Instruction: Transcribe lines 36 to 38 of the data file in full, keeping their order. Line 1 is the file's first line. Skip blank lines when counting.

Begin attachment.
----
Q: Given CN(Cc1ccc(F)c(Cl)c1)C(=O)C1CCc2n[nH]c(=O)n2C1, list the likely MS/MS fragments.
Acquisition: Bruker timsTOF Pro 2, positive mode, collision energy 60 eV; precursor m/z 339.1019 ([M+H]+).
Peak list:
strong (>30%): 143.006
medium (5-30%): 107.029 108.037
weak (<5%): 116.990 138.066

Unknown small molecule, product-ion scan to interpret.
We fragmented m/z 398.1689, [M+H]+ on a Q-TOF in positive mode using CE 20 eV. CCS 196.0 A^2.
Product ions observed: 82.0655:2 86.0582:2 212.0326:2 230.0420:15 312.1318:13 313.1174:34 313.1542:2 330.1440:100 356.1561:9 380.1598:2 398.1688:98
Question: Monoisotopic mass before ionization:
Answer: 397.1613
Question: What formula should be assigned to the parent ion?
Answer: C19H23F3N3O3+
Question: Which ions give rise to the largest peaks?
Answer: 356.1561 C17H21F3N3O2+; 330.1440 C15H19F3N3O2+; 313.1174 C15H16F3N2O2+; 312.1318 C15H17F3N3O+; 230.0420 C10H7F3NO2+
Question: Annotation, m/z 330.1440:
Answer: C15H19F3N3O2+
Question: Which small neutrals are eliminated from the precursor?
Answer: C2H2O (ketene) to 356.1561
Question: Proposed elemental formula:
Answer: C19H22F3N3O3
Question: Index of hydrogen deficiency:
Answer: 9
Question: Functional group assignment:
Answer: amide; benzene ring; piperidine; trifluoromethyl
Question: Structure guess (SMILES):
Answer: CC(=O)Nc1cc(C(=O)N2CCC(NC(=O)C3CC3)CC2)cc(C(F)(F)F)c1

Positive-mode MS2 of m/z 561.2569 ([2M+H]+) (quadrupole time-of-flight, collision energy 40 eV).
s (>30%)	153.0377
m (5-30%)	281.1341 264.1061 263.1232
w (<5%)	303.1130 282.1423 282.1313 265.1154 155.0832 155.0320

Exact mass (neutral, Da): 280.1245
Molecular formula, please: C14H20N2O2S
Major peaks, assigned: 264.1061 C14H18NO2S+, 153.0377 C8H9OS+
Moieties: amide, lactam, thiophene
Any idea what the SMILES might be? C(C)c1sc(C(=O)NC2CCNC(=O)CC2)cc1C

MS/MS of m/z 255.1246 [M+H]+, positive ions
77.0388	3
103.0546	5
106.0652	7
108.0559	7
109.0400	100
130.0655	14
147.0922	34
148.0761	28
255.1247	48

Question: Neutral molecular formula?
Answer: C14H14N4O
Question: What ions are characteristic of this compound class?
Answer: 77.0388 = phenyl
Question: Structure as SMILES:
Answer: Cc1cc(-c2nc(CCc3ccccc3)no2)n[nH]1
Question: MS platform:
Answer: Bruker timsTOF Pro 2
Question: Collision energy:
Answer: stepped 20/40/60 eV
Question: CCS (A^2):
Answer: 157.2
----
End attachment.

Any idea what the SMILES might be? C(C)c1sc(C(=O)NC2CCNC(=O)CC2)cc1C

MS/MS of m/z 255.1246 [M+H]+, positive ions
77.0388	3